> > time (in time with speech and in space with writing). It's non-Markovian,
> > in the sense that each step has some influence on the next steps and not
> > simply on the next step (e.g.if you start a sentence with "the" you are
> > going to need noun pretty soon, but not necessarily right away).
> >
> > For example, if I find myself saying
> >
> > "The artist David Bowie was not a chameleon; he just hired a lot of
> > different poorly paid adjuncts to write his songs"
> >
> > My argument is laid out one step at a time: "The" and then "artist" and
> > then "David" and then "Bowie" and then "was" (not "is", because of his
> > death), etc.
> >
> > System is a little different. First of all, it's paradigmatic, in the
> sense
> > that it can be thought of as  kind of drop-down menu. It's a free choice,
> > in the sense that although context will favor certain "canonical" choices
> > over others, I can create contexts (and that is what writers of verbal
> art
> > do). Each choice overlaps with a finite (often only two or three) number
> of
> > choices not chosen. In this way "system" combines free will with
> > cultural-historical determination.
> >
> > For example, if I find myself saying "The artist David Bowie" when I get
> to
> > the noun "artist" I could say "singer" or even "celebrity" but the choice
> > is not infinite, particularly if I look at probability and not just
> > possibility. Even with proper nouns, in place of "Bowie" I could say
> > "Kellogg" or even "Cameron" but the number of choices is distinctly
> > limited. I could have said "is", but Bowie's death makes "was" more
> > canonical; by choosing "not", I am choosing from only two choices
> (because
> > an indicative clause can be either positive or negative in polarity but
> not
> > both and not anything else) and yet by choosing the negative I am
> probably
> > saying something that goes against 99% of what will be said about Bowie
> in
> > the days to come.
> >
> > This set of many small choices (some of which, like polarity, are highly
> > skewed in probability) is not only true at the level of words, it is also
> > true at the level of wording: I can choose to make a major or minor
> clause;
> > if major, I can choose to make an imperative or an indicative; if
> > indicative, I can go declarative or interrogative, etc. Each utterance
> > represents a kind of a path through an indefinite number of systems, each
> > of which is a kind of menu providing a finite number of choices, and this
> > is what makes language both infinitely complex and in practice easy to
> use.
> >
> > There are three important consequences of this somewhat technical use of
> > "meaning potential". First of all, the problem of grammar can be seen as
> a
> > problem of volitional choice, and what needs to be explained in language
> > development is the same thing that needs to be explained in other
> branches
> > of Vygotskyan psychology, namely the emergence of free will. Secondly,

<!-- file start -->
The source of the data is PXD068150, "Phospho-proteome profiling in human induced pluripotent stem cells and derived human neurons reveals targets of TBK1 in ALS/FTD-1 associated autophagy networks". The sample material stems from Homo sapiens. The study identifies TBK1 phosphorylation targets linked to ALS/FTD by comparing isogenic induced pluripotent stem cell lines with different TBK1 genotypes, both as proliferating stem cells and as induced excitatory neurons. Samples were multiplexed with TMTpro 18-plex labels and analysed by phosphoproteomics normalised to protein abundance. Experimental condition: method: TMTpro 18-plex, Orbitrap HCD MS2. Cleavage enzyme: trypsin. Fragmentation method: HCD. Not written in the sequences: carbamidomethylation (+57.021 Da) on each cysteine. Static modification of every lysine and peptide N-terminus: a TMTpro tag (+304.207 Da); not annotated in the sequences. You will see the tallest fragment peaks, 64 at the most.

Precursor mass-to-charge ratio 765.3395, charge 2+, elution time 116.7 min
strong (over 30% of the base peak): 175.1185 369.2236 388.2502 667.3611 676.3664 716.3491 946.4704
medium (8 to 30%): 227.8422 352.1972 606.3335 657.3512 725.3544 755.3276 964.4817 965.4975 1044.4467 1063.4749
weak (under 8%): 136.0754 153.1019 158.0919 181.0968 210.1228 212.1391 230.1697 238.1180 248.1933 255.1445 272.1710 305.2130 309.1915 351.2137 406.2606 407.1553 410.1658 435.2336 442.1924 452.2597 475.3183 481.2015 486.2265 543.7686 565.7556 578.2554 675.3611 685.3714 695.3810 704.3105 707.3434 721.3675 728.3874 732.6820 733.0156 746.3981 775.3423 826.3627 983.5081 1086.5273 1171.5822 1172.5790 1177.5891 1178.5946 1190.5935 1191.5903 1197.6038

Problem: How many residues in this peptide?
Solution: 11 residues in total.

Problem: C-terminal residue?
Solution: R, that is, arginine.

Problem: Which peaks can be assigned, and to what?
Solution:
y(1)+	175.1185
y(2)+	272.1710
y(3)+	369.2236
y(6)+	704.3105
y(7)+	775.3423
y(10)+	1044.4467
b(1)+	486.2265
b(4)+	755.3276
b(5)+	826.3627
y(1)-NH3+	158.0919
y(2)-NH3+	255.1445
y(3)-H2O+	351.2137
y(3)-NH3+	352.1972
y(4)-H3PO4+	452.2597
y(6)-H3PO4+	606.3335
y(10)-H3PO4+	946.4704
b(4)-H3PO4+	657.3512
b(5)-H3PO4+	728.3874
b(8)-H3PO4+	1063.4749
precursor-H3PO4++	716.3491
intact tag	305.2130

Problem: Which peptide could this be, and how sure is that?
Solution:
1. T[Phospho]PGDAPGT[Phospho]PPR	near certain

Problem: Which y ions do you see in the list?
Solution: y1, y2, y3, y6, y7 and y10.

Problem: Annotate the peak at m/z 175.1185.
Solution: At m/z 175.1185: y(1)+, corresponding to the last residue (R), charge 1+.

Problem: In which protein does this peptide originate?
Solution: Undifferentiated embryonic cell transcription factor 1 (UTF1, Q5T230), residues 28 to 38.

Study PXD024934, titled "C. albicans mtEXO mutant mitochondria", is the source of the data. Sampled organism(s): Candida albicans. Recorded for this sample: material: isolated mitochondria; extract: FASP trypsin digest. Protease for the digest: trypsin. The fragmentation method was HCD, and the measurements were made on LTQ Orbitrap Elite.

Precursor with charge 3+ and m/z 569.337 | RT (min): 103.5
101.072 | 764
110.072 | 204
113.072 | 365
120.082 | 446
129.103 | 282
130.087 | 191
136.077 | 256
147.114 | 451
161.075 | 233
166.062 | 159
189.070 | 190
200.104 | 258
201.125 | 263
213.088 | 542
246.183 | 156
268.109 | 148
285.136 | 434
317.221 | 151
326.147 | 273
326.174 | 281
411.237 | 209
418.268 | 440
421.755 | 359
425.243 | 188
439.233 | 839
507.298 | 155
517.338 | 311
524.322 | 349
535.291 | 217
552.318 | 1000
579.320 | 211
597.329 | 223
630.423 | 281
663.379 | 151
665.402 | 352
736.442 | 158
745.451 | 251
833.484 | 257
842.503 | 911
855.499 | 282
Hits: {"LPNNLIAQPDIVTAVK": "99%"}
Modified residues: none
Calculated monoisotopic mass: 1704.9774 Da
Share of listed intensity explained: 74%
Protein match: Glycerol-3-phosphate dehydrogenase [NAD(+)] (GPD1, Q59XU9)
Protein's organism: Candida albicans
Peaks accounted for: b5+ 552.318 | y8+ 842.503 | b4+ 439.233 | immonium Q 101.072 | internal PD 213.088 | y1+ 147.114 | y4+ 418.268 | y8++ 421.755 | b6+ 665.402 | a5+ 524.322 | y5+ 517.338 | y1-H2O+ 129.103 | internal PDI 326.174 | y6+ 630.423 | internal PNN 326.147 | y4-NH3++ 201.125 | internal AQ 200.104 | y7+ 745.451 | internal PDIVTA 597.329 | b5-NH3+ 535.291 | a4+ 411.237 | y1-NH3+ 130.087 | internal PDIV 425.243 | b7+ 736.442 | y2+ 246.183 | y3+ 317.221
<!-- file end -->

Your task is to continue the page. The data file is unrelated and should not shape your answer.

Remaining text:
> the
> > choices that the speaker makes are made significant (made meaningful) not
> > simply by pointing to context (this is really only true of infant
> language)
> > but instead by all the choices that the speaker did NOT make but COULD
> HAVE
> > made (this "could have" prevents the theory from dualism--the ideal is
> > simply the potentially real). And thirdly, finally, meaning potential is
> > always linked to but distinct from meaning proper precisely in the sense
> of
> > NON-participation: meaning potential is simply the road not taken.
> >
> > David Kellogg
> > Macquarie University
> >
> > On Wed, Jan 13, 2016 at 11:05 PM, Huw Lloyd <huw.softdesigns@gmail.com>
> > wrote:
> >
> > > >From what I have been reading and thinking, the biggest difference
> > between
> > > the conceptual system presented by Vygotsky and the of Leontiev (most
> of
> > > which is well known) is the difference of the conceptualisation of
> > activity
> > > or the symbolic level (which is mostly absent for Vygotsky).
> > >
> > > Without necessarily refuting David's points, but indicating an
> > alternative
> > > interpretation, I would say:
> > >
> > > 1. Learning how to apply or use something is still a constructive act.
> > One
> > > does not have to understand the full technical make up of a component
> in
> > > order to make use of it.  Indeed this is would entail an infinite
> > regress.
> > >
> > > 2. I'm not fully clear what the assertion is with respect to active
> > > participation in meaning potential, but it is perfectly reasonable to
> > > revisit the problem space that an old artefact is drawn from only to
> > > rediscover what this product achieves in terms of design.  This is
> > actually
> > > an excellent source of edification.
> > >
> > > 3. Contemplation can be understood to be in response to an active
> > problem.
> > > There is nothing to say that activity must be glued to a specific site.
> > > When I am programming, I am forever walking away from the computer to
> > solve
> > > or express a particular problem.
> > >
> > > Best,
> > > Huw
> > >
> > >
> > > On 13 January 2016 at 10:02, David Kellogg <dkellogg60@gmail.com>
> wrote:
> > >
> > > > Dear Haydi:
> > > >
> > > > In the very beginning of the text that Huw is reading, the HIstory of
> > the
> > > > Development of the Higher Psychic Functions, Vygotsky writes of the